A new report released Thursday indicates that privatizing health care in Ontario will not reduce wait times but could instead increase them.
Indeed, for-profit centers could just as easily face the staffing shortages plaguing the public sector, and any talent attracted to the private model will in turn reduce public hospital staffing, according to the Canadian Policy Center report. alternatives. .
“Increasing surgical and diagnostic capacity depends on the availability of trained personnel, which is not magically increased by the addition of profits,” said Andrew Longhurst, report author and health policy researcher at Simon Fraser University, in a press release Thursday.
“Increased outsourcing risks worsening staff shortages in public hospitals, leading to longer waiting times. »
Problems with making health care more for-profit include higher costs, reduced staffing in the public system, as well as upselling, self-referrals and unnecessary procedures, Longhurst said.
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Raisa Deber, a health policy professor at the University of Toronto, told Global News that private health care differs from many other services because it is needs-based. For-profit centers could therefore overcharge or sell services that are not necessary given the consumer’s lack of knowledge but need. for care.
“One of the problems we have is that market forces don’t work in health care,” she said.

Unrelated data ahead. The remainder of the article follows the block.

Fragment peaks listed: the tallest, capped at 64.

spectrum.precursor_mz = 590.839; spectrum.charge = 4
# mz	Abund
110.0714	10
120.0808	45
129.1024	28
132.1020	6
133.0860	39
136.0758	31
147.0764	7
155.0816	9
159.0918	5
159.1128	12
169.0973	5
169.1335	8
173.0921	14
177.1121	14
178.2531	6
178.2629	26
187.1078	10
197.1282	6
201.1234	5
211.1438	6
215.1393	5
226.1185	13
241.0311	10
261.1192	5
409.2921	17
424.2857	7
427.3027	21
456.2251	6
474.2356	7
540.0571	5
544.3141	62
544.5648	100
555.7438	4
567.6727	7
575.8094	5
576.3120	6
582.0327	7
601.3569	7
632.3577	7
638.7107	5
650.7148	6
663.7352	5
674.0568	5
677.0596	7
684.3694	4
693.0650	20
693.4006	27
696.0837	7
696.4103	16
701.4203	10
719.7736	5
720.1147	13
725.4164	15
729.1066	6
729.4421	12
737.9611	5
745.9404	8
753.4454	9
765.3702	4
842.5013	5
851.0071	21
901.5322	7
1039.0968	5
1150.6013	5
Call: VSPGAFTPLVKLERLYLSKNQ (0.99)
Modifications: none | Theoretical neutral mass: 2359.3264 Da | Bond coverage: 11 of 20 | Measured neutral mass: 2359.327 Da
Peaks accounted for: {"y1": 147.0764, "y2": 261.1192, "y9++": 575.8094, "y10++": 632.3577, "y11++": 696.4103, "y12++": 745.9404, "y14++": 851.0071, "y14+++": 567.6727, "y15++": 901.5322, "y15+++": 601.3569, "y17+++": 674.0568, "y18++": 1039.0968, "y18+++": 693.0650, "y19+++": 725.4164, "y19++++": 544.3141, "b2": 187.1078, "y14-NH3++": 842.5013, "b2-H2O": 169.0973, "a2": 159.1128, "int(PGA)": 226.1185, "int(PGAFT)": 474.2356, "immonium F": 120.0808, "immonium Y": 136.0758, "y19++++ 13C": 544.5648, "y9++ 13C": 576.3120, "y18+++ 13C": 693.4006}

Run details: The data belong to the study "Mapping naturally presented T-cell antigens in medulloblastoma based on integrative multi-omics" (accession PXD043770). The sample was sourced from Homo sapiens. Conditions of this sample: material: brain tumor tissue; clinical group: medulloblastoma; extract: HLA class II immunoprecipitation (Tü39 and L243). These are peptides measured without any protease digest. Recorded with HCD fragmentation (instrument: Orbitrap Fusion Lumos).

“People get very nervous when you start adding for-profit activities, because that gives absolutely bad incentives to providers. »
She cited the example of the pharmaceutical industry, where drugs can be sold at higher prices to generate profits and are still purchased by consumers because they are necessary.
Although privatization of some services is being considered in provinces like Ontario and others due to long wait times and backlogs in the public system, the report notes that wait times in Ontario for “of “many priority procedures” are the shortest in Canada, such as hip surgeries. and knee replacement in 2022.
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In May, the Ontario government passed Bill 60, which encourages the growth of for-profit health care for certain surgeries and imaging. Less than 2 per cent of surgeries in Ontario were performed in for-profit facilities in 2021-22, the CCAC said.
Rather than turning to privatization, the report recommends efforts to improve the public system, “and not to undermine it.”
“Ontario has no shortage of physical space and equipment to reduce wait times for surgeries and medical imaging; what’s missing is the healthcare staff and funding to do the job,” Longhurst said.
The report recommends funding and staffing underutilized operating rooms in public hospitals and performing surgeries in the evenings and weekends, as well as increasing hospital bed capacity.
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